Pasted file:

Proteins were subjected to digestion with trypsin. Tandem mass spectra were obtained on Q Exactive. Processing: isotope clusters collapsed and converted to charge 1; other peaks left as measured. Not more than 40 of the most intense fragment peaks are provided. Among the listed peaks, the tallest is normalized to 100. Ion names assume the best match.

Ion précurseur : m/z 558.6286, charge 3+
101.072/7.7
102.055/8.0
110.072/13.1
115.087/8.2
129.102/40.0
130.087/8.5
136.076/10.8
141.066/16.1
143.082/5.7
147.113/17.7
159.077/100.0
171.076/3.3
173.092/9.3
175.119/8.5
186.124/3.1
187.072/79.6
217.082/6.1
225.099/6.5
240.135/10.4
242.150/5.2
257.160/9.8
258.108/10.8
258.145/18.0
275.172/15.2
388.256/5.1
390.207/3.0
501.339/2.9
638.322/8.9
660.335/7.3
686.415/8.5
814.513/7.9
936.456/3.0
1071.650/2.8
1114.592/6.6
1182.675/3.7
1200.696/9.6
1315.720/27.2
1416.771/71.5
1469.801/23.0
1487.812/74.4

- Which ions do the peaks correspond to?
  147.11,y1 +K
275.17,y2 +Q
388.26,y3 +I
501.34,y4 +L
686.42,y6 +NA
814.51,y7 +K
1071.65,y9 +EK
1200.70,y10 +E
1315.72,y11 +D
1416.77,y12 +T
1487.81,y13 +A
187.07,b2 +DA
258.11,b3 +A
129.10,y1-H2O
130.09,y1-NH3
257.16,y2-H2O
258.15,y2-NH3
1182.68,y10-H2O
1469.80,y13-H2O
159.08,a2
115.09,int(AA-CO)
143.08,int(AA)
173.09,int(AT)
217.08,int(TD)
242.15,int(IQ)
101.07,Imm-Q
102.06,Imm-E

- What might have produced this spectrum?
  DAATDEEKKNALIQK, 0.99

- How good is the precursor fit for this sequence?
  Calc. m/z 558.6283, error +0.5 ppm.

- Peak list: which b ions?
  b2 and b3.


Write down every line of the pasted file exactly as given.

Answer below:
Proteins were subjected to digestion with trypsin. Tandem mass spectra were obtained on Q Exactive. Processing: isotope clusters collapsed and converted to charge 1; other peaks left as measured. Not more than 40 of the most intense fragment peaks are provided. Among the listed peaks, the tallest is normalized to 100. Ion names assume the best match.

Ion précurseur : m/z 558.6286, charge 3+
101.072/7.7
102.055/8.0
110.072/13.1
115.087/8.2
129.102/40.0
130.087/8.5
136.076/10.8
141.066/16.1
143.082/5.7
147.113/17.7
159.077/100.0
171.076/3.3
173.092/9.3
175.119/8.5
186.124/3.1
187.072/79.6
217.082/6.1
225.099/6.5
240.135/10.4
242.150/5.2
257.160/9.8
258.108/10.8
258.145/18.0
275.172/15.2
388.256/5.1
390.207/3.0
501.339/2.9
638.322/8.9
660.335/7.3
686.415/8.5
814.513/7.9
936.456/3.0
1071.650/2.8
1114.592/6.6
1182.675/3.7
1200.696/9.6
1315.720/27.2
1416.771/71.5
1469.801/23.0
1487.812/74.4

- Which ions do the peaks correspond to?
  147.11,y1 +K
275.17,y2 +Q
388.26,y3 +I
501.34,y4 +L
686.42,y6 +NA
814.51,y7 +K
1071.65,y9 +EK
1200.70,y10 +E
1315.72,y11 +D
1416.77,y12 +T
1487.81,y13 +A
187.07,b2 +DA
258.11,b3 +A
129.10,y1-H2O
130.09,y1-NH3
257.16,y2-H2O
258.15,y2-NH3
1182.68,y10-H2O
1469.80,y13-H2O
159.08,a2
115.09,int(AA-CO)
143.08,int(AA)
173.09,int(AT)
217.08,int(TD)
242.15,int(IQ)
101.07,Imm-Q
102.06,Imm-E

- What might have produced this spectrum?
  DAATDEEKKNALIQK, 0.99

- How good is the precursor fit for this sequence?
  Calc. m/z 558.6283, error +0.5 ppm.

- Peak list: which b ions?
  b2 and b3.